skip to content

Faculty of Music


How did Hindustani art music respond to the political transition from the Mughal empire to British colonialism? In this lecture, I will introduce my recent book which examines musical society and culture in nineteenth-century India. The book charts the movements of musicians and dancers, and the transregional circulation of intellectual traditions and musical genres, and demonstrates how Calcutta became a celebrated center of Hindustani music. Drawing on archives in a range of languages and genres, the book considers how listeners, musicians, and theorists inscribed their responses to, and ideas about, sound and music; how music travelled through circuits of people and objects in motion; the significance of women in court music; and the political life of musical patronage and connoisseurship. The book contrasts colonizing and Orientalist discourses with Indo-Persianate ideas about the self and the senses. As court musicians and dancers dispersed across Calcutta they became entangled with the modernizing and reformist programs of urban Bengali elites. The book considers how these new patrons became emotionally engaged with the shattered world of the Mughals by listening to the scattered court singers from Lucknow. Thinking across regions and multilingual sources, the book sheds light on long-neglected developments in musical thought and practice, cultivated in the vernacular intellectual universe of the colonial era.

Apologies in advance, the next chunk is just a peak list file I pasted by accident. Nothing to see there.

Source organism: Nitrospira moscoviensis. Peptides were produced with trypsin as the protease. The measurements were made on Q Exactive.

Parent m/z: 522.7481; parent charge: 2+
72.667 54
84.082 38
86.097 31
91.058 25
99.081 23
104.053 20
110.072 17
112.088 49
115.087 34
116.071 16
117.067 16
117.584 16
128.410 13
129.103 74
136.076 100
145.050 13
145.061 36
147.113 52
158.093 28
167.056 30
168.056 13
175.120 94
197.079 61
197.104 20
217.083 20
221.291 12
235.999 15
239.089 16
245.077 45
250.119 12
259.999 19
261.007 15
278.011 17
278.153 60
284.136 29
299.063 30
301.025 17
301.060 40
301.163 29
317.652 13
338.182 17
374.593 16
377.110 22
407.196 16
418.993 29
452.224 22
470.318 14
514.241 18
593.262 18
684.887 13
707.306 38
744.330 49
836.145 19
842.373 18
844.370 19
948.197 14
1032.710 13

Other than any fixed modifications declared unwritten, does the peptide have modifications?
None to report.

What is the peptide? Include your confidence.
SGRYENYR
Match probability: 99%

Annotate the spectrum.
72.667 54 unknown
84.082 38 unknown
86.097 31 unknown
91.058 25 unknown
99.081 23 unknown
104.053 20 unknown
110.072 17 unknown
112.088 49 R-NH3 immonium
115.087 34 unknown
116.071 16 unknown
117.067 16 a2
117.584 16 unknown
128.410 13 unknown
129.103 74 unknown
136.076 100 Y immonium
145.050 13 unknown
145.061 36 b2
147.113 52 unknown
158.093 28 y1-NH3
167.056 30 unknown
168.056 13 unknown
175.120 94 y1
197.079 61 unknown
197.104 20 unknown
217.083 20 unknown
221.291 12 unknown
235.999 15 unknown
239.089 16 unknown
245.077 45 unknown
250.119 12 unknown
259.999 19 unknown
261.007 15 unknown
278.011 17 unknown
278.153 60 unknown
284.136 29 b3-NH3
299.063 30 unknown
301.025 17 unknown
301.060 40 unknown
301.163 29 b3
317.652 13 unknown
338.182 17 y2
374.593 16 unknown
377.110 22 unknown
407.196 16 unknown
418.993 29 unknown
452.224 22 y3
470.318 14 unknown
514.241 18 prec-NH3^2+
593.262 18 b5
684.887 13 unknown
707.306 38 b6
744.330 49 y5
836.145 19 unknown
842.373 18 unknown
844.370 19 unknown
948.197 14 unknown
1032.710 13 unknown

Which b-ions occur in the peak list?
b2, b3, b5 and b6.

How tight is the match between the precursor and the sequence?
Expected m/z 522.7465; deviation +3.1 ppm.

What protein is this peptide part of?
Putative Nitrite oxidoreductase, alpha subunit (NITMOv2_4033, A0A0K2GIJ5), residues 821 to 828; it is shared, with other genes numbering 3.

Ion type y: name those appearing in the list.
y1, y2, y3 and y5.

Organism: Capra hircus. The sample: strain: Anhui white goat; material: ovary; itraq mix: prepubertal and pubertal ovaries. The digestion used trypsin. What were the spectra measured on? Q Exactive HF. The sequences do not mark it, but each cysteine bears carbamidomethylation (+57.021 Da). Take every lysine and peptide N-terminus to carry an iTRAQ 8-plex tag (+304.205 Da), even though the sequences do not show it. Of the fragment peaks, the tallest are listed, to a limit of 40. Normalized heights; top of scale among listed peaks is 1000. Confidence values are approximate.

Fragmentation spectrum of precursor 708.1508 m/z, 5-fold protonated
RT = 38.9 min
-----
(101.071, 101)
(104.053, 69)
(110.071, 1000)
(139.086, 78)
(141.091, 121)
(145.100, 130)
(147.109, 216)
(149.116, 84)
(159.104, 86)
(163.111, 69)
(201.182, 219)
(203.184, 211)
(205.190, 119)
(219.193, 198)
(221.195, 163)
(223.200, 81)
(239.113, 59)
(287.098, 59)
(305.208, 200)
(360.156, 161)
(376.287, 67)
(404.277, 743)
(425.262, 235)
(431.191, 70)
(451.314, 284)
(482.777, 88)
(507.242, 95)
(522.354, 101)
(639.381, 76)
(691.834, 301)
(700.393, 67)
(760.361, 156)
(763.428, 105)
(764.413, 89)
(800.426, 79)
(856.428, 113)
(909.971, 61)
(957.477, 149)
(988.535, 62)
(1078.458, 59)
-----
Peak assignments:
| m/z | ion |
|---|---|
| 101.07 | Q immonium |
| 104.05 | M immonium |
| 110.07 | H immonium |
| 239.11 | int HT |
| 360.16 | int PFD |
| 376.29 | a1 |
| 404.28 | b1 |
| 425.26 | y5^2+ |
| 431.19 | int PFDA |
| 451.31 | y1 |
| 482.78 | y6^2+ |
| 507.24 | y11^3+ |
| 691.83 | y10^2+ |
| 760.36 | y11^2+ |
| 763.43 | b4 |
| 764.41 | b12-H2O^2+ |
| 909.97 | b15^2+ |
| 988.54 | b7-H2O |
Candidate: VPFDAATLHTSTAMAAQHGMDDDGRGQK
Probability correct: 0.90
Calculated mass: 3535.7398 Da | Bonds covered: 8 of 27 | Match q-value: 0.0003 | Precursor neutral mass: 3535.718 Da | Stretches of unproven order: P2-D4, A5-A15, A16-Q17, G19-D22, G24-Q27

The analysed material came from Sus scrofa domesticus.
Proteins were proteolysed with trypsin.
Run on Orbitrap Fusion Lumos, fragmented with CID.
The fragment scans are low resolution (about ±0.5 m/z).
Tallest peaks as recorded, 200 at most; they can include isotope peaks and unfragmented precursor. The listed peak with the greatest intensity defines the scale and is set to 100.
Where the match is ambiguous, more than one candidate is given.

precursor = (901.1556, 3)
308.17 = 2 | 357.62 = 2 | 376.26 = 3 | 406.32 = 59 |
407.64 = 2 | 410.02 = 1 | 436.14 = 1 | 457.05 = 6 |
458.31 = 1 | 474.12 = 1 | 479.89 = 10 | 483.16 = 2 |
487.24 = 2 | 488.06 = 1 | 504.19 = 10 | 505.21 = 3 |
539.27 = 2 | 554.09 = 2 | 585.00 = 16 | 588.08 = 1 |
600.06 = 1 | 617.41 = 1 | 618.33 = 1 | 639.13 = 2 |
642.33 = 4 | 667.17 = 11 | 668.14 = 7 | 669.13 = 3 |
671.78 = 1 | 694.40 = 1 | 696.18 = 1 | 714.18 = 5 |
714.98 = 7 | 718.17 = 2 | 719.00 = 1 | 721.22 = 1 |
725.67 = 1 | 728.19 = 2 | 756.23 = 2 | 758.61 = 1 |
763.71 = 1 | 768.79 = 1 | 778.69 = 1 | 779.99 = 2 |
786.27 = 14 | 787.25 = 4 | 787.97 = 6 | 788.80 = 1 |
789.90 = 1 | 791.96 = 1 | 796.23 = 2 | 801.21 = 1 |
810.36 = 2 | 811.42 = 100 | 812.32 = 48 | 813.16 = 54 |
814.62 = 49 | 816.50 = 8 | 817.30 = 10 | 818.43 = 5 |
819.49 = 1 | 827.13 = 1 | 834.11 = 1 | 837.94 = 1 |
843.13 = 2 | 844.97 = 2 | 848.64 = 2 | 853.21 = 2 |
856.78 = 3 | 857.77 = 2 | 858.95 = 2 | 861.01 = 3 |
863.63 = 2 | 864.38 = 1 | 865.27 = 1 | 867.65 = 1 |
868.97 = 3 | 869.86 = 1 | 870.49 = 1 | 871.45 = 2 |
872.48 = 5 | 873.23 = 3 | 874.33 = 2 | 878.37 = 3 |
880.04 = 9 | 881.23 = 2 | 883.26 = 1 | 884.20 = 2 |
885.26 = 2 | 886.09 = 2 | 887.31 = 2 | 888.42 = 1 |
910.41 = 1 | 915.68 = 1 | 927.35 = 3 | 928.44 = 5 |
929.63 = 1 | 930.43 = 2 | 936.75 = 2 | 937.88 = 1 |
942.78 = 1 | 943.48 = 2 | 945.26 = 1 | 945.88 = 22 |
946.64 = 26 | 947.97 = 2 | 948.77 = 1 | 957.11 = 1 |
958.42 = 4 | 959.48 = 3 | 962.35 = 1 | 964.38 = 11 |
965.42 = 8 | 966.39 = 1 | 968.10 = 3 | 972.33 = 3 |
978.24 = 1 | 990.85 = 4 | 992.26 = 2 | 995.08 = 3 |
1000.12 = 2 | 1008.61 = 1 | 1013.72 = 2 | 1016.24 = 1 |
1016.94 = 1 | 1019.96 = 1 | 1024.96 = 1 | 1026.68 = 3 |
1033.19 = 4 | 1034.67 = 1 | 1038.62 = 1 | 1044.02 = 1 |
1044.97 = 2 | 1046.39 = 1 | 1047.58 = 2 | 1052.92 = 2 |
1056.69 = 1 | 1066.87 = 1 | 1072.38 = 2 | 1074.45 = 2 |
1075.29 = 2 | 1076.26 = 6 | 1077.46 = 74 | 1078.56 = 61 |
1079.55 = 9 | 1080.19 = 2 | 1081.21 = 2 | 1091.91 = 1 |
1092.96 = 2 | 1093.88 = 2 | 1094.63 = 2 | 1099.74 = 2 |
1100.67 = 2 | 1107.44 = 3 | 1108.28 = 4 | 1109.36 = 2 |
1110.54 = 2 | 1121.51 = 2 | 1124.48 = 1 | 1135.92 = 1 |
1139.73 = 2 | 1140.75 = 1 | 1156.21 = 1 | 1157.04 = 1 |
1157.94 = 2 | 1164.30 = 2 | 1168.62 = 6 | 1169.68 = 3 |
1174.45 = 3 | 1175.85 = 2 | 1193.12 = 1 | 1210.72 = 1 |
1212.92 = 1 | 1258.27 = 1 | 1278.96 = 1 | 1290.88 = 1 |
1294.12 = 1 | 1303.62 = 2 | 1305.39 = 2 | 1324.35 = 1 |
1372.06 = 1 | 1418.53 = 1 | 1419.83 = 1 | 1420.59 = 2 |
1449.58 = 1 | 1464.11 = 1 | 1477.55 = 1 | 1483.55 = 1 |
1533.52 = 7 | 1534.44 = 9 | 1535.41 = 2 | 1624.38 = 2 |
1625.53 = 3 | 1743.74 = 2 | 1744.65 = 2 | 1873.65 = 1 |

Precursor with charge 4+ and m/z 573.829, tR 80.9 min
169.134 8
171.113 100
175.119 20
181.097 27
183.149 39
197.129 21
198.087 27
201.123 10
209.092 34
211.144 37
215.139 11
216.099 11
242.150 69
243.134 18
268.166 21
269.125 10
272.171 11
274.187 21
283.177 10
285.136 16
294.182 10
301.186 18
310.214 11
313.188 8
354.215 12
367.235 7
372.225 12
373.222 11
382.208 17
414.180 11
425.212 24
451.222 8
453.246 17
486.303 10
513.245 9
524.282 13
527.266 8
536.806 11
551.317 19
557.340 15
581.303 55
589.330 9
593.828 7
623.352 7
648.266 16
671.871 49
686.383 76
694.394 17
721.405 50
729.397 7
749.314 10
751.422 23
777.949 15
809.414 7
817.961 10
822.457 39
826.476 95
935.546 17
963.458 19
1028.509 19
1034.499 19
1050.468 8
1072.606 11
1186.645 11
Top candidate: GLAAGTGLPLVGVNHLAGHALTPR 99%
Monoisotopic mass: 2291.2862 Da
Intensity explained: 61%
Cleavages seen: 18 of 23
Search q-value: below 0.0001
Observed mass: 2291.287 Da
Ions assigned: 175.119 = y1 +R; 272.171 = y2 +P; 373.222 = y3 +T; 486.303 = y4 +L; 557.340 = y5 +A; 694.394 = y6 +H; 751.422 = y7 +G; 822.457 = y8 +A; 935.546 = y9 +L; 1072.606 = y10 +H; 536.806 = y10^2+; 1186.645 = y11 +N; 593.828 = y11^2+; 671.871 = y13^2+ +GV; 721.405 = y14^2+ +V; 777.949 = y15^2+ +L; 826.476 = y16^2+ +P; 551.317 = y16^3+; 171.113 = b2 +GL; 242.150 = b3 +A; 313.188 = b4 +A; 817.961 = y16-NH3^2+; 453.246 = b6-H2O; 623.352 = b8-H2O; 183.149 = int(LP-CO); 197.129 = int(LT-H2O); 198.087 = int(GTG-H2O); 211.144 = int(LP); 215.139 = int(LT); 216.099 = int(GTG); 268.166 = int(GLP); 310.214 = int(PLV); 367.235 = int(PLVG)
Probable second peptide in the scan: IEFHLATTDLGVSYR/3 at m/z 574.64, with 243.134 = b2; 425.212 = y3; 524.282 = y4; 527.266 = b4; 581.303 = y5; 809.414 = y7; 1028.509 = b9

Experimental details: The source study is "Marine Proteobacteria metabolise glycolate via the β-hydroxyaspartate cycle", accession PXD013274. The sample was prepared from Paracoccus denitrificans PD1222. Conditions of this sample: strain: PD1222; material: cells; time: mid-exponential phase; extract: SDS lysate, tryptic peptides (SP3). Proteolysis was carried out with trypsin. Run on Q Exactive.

Dr Richard David Williams is Senior Lecturer in Music and South Asian Studies at SOAS University of London. A cultural historian of early modern and colonial India, his work brings music and sound studies into conversation with literature and the study of religion.

Wednesday, 22 November, 2023 - 17:00